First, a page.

Reactions of an excited state of carbon- and sulfur-centered radicals with transition metal complexes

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1991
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Huston, Patrick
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James H. Espenson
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Chemistry

The Department of Chemistry seeks to provide students with a foundation in the fundamentals and application of chemical theories and processes of the lab. Thus prepared they me pursue careers as teachers, industry supervisors, or research chemists in a variety of domains (governmental, academic, etc).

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The Department of Chemistry was founded in 1880.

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Abstract

The kinetics of the reductive quenching of the [superscript]2E excited state of CrL[subscript]3[superscript]3+ (L = 2,2[superscript]'-bipyridine, 1,10-phenanthroline and their substituted analogues) by Ti(III) were investigated at 25°C in 1.0 M LiCl-HCl. The dependence of the rate on hydrogen ion concentration indicates that both Ti(H[subscript]2O)[subscript]6[superscript]3+ and (H[subscript]2O)[subscript]5Ti(OH)[superscript]2+ quench. With both Ti[superscript]3+ and TiOH[superscript]2+ the rates of electron transfer depend on the E[subscript]sp*3/2∘ of the different polypyridine complexes. The quenching rate constants for Ti[superscript]3+ are in the range (0.26-3.7) x 10[superscript]7 L mol[superscript]-1s[superscript]-1 and those for TiOH[superscript]2+ are in the range (0.81-9.7) x 10[superscript]8 L mol[superscript]-1s[superscript]-1 using a value for K[subscript] a of 4.6 x 10[superscript]3 M. The formation of a stable (>100 [mu]s) Cr(II) product was observed spectrophotometrically, indicating back electron transfer to the ground state complex, CrL[subscript]3[superscript]3+, occurs too slowly to measure on the laser time scale. This is explained by the instability of the immediate product of back electron transfer, TiO[superscript]+, with respect to TiO[superscript]2+;Alkyl radicals, generated from the photohomolysis of organocobalt complexes, were allowed to react in aqueous solution with (H[subscript]2O)[subscript]2CrL[superscript]2+ (L = 1,4,8,11-tetraazacyclopentadecane or (15) aneN[subscript]4). The reaction rates were evaluated by laser flash photolysis, using the known reaction between R· and the methyl viologen radical cation as a kinetic probe. Data were obtained for reactions of 13 radicals with (H[subscript]2O)[subscript]2CrL[superscript]2+. The rate constants span a narrow range, (6-19) x 10[superscript]7 L mol[superscript]-1s[superscript]-1 at 25°C. The complexes with R = CH[subscript]2OH and CH[subscript]2OCH[subscript]3 are quite stable, showing <10% decay over 6 hours. Equilibrium constants for radical binding, calculated from forward and reverse rate constants, are log K[subscript]298 = 11.23 (CH(CH[subscript]3)[subscript]2) and 12.19 (CH[subscript]2C[subscript]6H[subscript]5). The kinetic and equilibrium data are discussed in terms of a reaction model featuring a concurrent Cr-C and Cr-OH[subscript]2 bond making and bond breaking;Reactions of thiyl radicals (RS·) have been studied in aqueous solution using laser flash photolysis. One method used in this study involved generating alkyl radicals by photohomolysis of the cobalt-carbon bond in RCo((14) aneN[subscript]4)[superscript]2+ complexes with visible light. The carbon-centered radicals abstract a hydrogen atom from a thiol to form thiyl radicals. This reaction, known as the repair reaction, has been studied for methyl and ethyl radicals with ethane thiol, cysteine and glutathione. The kinetics of the oxidation of transition metal complexes by C[subscript]2H[subscript]5S· have been studied using the kinetic probes ABTS[superscript]2- and TMPD. The reaction of C[subscript]2H[subscript]5S· with V(H[subscript]2O)[subscript]6[superscript]2+ proceeds by an outer-sphere mechanism, while the reactions with Cr(H[subscript]2O)[subscript]6[superscript]2+, Fe(H[subscript]2O)[subscript]6[superscript]2+, CoL[superscript]2+ (L = (14) aneN[subscript]4, Me[subscript]6(14) aneN[subscript]4, Me[subscript]6(14) dieneN[subscript]4) and vitamin B[subscript] 12r proceed by an inner-sphere mechanism. The formation of C[subscript]2H[subscript]5SCr(H[subscript]2O)[subscript]5[superscript]2+ has been directly observed spectrophotometrically.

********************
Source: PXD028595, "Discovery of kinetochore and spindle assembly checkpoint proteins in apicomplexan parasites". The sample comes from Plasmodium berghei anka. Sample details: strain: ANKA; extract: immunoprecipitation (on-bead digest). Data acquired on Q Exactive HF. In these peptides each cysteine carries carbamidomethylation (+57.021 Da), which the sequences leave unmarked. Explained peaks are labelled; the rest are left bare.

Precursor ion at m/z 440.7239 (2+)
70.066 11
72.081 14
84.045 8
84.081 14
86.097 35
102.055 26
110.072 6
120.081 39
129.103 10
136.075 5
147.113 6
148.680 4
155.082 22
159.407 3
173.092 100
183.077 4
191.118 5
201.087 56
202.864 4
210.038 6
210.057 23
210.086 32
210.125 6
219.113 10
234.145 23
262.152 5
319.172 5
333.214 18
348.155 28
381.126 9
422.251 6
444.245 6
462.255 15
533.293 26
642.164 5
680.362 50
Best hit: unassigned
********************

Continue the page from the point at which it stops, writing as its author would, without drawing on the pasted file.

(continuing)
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Tue Jan 01 00:00:00 UTC 1991